How much car will €11 million ($17 million) get you?
We now have an idea, because two years after the Bugatti La Voiture Noire was first presented at 2019 Geneva motor show, the final production car is ready for delivery to its owner.
Based on the Chiron, the La Voiture Noire is a design homage to the 1930s Type 57 SC Atlantic.
Originally dreamt up by Achim Anscheidt, Bugatti’s design director, around 20 years ago, the La Voiture Noire has a unique body 450mm longer than the Chiron and a wheelbase that’s been stretched 250mm.
Due to the car’s bespoke shape and different aerodynamic properties, it was put through a full round of wind tunnel and test bench simulations, as well as physical tests on tracks and proving grounds.
All up, development of the La Voiture Noire reportedly took around 65,000 engineering hours.
La Voiture Noire – literally the black car – is very, very dark with a mix of visible carbon-fibre and a unique Black Carbon Glossy clearcoat.
The only notable highlights are the metal strip down the centre of the bonnet, the lights, badges, some chrome garnish on the wing mirrors, and wheels.
Up front there’s a 3D-printed grille, while each headlight unit contains 25 individually milled lights.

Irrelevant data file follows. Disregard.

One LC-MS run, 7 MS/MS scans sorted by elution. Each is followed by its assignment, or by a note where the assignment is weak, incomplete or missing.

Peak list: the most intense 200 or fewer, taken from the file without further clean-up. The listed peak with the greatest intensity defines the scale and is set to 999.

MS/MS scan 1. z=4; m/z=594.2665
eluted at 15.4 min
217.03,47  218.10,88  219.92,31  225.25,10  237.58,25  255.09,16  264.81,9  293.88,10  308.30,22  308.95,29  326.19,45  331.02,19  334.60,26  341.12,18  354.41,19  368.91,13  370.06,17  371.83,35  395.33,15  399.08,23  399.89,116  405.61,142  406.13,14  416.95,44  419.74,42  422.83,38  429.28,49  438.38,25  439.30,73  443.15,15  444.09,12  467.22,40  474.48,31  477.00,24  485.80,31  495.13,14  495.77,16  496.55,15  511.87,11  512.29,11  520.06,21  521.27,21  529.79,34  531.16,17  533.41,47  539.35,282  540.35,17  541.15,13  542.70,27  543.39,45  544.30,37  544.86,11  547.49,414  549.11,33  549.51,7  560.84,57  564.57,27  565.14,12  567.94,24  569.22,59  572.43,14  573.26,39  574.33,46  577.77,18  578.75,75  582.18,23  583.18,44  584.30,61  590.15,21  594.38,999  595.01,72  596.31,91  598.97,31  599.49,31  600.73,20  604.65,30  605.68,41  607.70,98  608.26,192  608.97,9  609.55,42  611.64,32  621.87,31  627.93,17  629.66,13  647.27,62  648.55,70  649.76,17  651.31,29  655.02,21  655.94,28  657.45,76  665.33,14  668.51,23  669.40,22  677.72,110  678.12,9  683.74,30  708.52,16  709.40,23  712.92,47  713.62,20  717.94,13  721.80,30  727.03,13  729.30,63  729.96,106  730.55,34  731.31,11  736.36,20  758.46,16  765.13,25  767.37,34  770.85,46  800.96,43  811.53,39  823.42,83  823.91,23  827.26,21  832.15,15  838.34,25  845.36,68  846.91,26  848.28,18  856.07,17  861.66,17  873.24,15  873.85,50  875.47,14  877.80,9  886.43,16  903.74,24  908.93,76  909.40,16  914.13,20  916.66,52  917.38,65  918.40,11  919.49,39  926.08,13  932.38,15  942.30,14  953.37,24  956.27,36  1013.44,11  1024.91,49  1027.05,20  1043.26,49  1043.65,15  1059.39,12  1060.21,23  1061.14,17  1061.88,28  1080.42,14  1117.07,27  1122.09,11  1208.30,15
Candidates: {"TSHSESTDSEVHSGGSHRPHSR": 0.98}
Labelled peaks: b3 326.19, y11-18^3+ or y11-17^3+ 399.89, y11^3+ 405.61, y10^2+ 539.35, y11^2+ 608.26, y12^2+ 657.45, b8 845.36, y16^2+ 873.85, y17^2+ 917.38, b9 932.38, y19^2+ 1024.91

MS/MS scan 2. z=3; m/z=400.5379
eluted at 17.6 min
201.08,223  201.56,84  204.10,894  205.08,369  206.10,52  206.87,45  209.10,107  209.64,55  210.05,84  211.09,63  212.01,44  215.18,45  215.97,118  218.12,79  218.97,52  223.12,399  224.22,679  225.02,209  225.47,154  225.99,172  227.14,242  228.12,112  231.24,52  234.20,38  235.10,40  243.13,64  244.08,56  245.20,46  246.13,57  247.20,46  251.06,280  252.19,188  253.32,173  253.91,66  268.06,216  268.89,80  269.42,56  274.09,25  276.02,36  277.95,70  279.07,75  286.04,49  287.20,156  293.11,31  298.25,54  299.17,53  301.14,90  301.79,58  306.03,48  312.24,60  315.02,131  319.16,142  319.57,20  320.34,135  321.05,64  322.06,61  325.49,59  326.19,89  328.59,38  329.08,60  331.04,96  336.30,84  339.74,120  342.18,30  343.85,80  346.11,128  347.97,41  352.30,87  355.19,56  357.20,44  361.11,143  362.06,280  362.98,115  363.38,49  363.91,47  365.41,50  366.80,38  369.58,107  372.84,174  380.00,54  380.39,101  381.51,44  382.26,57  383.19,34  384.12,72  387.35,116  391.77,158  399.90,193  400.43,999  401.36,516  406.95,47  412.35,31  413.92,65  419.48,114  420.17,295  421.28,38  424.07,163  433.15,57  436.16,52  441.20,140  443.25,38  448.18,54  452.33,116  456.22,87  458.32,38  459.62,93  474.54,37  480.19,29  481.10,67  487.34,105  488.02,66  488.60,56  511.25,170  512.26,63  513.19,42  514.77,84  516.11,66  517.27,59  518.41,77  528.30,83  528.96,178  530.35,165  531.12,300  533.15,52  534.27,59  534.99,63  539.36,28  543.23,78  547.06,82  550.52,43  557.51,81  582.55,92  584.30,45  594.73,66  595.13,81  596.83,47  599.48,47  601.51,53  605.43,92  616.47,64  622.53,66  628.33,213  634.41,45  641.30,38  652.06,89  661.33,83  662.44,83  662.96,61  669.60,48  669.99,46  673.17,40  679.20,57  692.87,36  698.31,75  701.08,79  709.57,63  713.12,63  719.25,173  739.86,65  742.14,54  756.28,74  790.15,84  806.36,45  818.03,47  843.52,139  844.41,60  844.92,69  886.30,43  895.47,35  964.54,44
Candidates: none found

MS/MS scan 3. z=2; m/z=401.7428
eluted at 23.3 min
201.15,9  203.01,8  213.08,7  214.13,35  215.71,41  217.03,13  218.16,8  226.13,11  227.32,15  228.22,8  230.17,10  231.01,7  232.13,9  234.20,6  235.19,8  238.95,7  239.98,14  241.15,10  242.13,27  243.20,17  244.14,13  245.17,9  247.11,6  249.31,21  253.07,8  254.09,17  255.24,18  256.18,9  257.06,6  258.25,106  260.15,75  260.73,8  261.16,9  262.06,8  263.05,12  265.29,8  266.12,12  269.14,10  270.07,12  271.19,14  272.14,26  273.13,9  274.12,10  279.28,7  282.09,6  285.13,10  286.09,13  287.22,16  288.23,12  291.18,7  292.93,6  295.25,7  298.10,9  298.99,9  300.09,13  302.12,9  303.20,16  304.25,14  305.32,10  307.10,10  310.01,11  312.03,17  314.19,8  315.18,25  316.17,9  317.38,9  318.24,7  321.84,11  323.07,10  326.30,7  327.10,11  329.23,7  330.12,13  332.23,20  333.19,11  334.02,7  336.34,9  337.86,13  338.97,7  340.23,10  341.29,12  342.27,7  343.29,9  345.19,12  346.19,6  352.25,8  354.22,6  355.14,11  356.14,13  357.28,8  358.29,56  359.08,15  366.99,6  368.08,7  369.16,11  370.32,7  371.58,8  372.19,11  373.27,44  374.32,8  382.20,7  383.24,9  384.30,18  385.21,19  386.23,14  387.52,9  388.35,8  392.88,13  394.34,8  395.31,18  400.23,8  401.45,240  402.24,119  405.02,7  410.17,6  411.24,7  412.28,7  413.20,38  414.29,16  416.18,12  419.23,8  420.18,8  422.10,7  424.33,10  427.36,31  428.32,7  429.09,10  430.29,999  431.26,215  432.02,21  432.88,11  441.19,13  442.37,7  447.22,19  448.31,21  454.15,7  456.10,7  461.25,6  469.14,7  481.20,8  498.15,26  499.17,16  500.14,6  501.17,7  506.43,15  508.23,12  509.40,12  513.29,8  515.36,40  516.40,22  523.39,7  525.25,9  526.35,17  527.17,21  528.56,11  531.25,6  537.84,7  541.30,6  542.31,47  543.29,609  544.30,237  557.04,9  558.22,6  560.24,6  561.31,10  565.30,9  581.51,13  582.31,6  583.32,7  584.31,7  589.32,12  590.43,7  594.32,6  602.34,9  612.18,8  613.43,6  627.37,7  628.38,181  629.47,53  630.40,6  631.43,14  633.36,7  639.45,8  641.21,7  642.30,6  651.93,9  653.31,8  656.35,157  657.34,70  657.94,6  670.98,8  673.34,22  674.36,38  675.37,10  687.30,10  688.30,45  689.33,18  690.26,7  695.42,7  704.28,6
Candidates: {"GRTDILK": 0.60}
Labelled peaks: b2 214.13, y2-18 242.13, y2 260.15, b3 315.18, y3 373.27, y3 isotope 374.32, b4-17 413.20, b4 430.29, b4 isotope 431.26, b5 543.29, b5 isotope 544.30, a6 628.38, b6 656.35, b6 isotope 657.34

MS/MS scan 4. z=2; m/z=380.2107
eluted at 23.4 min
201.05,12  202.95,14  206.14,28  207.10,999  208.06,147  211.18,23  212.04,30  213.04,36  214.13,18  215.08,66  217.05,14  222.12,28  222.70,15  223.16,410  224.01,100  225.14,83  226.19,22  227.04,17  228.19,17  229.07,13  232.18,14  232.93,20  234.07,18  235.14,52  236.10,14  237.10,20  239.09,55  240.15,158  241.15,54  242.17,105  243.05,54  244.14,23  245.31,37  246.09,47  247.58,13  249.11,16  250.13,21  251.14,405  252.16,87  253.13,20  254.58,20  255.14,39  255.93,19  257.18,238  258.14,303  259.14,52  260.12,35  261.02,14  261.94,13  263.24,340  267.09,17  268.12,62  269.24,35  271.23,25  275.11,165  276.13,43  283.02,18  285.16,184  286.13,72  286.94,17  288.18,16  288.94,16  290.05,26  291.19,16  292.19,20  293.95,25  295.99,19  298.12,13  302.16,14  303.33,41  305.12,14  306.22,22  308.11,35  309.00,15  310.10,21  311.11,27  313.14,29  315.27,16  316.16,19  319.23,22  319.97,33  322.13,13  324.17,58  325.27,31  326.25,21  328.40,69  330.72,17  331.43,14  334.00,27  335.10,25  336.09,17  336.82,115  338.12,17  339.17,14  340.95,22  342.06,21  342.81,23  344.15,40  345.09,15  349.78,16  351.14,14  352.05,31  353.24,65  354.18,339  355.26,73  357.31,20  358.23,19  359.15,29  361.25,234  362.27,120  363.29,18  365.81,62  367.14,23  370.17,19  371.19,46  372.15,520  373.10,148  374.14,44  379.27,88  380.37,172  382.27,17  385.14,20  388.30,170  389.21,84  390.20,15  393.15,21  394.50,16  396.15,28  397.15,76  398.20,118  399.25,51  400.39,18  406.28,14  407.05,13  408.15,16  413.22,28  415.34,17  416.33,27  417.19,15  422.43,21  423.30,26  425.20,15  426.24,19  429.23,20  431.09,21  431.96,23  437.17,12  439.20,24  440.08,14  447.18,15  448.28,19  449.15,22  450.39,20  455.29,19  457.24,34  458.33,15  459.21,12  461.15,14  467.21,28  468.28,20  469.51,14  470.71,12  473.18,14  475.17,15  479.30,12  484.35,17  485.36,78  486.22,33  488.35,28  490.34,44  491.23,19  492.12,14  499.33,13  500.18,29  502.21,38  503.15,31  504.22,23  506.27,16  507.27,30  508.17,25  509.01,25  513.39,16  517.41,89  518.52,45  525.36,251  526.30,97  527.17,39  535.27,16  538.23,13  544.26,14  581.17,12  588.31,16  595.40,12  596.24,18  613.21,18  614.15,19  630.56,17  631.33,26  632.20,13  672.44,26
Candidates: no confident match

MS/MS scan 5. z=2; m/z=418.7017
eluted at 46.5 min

Out the back there are six tailpipes sticking out of the diffuser, and the tail-light swoosh is a joint-free single piece.
Bugatti says the La Voiture Noire features a brown leather interior with aluminium inlays for the centre console and doors, and a driving selector made out of rosewood. Unfortunately no images of the car’s cabin have been issued.
The car rides on silver and black 20-inch wheels with 285/30 Michelin Pilot Sport Cup 2 tyres up front, and 21-inch rims with gargantuan 355/25 rubber at the rear.
The La Voiture Noire is a one-off, and cost its anonymous owner €11 million ($17 million) before taxes.
At the time of the original concept’s unveiling in 2019 it was the world’s most expensive new vehicle, but that record has since been shattered.
The three-of-a-kind Rolls-Royce Boat Tail, which was unveiled last week, reportedly cost a hefty £20 million ($36 million) each.